|Dedications by Women||Dedications by Men||Dedications by Monks||Dedications by Nuns|
|Other Religious Inscriptions||7|
These inscriptions imply two things. Firstly that women, or at least rich women, were extremely limited in their public role. Secondly, religion provided women with an opportunity to exercise their own authority. The two implications are in conflict. The women in the inscriptions are constantly identified in terms of men, and with the exception of Nuns do not hold any positions of authority or any profession. This is a sign of the male domination of the contemporary society. Yet women are disposing of large amounts of income, in the form of religious donations. Income which they do not seem to have earned.
The inscriptions also tell us something about the importance of women in attracting donations. Women form a majority of the religious figures that occur in the inscriptions. Most of these women are not making dedications themselves, instead they are listed as having instigated the donation of a secular figure. Two such inscriptions survive for a Jain preacher called Vasula. In 130 AD her female teacher, Sangamika, elicited a donation from a housewife called Kumaramitra. 71 years later, Vasula now in her eighties, elicited a donation from a second housewife (whose name is not known). Vasula probably succeeded in bringing a great many such donations to the Jain monastery near Mathura in her long lifetime. Vasula's activity was exceptional only in the length of her career. The inscriptions are filled with such women, like the Buddhist Nun Buddhamitra. These female members of religions were vital to monasteries in attracting donations.
There is also no evidence in the inscriptions for separate orders of men and women. Female Nuns such as Buddhamitra were taught by male monks as regularly as they are taught by women. And the same institutions indicate male and female teachers in inscriptions. The strict division of orders by sex, which was so important in Western Europe because it split the useful religious work of men from the use of Nunneries as dumping grounds for dangerous or inconvenient women, simply is not present in the inscriptions. Instead there is evidence that points to a large scale involvement of women in the history of Indian religion.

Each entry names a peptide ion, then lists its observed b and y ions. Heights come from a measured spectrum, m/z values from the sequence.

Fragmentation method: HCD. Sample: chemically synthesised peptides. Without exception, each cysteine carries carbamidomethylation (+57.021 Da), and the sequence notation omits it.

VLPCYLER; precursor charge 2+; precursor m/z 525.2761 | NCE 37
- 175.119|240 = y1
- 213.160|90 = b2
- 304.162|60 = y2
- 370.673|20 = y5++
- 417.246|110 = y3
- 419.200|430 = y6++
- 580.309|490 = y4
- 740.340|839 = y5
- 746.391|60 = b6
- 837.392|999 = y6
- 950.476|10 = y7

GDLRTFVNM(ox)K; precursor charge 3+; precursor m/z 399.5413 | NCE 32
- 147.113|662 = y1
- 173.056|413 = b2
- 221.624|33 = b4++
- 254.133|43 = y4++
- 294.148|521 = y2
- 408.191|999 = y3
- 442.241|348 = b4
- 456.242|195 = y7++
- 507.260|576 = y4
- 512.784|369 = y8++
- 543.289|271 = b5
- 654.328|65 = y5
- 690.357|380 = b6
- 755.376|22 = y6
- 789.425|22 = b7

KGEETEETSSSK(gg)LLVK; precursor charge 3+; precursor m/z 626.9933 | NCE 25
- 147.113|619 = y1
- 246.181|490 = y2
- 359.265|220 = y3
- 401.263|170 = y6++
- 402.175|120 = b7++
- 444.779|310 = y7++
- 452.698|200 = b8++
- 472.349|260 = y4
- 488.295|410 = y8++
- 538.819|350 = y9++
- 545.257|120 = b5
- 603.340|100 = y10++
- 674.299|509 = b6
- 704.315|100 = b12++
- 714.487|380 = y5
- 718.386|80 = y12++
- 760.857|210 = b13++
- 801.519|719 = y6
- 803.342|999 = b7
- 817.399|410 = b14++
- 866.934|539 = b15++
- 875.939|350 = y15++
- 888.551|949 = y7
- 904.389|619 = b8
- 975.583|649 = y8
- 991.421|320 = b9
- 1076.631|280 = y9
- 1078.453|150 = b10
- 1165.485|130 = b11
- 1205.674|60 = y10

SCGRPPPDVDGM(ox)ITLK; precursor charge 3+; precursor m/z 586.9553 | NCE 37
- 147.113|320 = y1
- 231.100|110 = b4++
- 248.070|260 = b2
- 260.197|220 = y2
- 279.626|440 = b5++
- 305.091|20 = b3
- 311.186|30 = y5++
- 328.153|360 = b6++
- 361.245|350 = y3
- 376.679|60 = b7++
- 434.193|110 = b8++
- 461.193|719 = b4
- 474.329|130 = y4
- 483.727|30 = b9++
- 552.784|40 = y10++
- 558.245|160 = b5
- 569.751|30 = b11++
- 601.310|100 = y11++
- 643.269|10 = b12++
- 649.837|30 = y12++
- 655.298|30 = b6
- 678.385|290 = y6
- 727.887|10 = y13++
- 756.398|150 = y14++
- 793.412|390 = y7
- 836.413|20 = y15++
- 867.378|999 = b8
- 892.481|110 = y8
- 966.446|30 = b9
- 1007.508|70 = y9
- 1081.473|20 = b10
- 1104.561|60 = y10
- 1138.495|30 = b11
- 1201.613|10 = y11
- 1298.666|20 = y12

There is some literature on the status of women in Ancient India. Much of this is concerned with the supposed loss of rights that women suffered in the prehistoric period. Or with the status of women in recent history. Historians who have looked at the status of women in the early centuries of Indian history have based their work on literary sources, mostly from the Gupta Empire, and their conclusions have been painted in the rather broad strokes of the sources. Jeannine Auboyer, who wrote a book on Daily Life in Ancient India, assumed that the status and life of women was the same across all of India and remained unaltered from the second century BC under Asoka to the coming of the Muslims in the seventh century AD. The obvious problem with this approach is that it ignores the constant influx of foreign people and ideas, as well as the possibility of regional or temporal variation.
This traditional view of women assumes that they were fulfilled only in marriage and the bearing of children. It relegates Indian women to a purely domestic role, and suggests that they had no role in the public arena. Even in the home the traditional view suggests that women were closely supervised by their husbands. The husband was expected to control the income and expenditure of the household. This is in stark contrast to the inscriptions which indicate that women, rather than men were disposing of the income.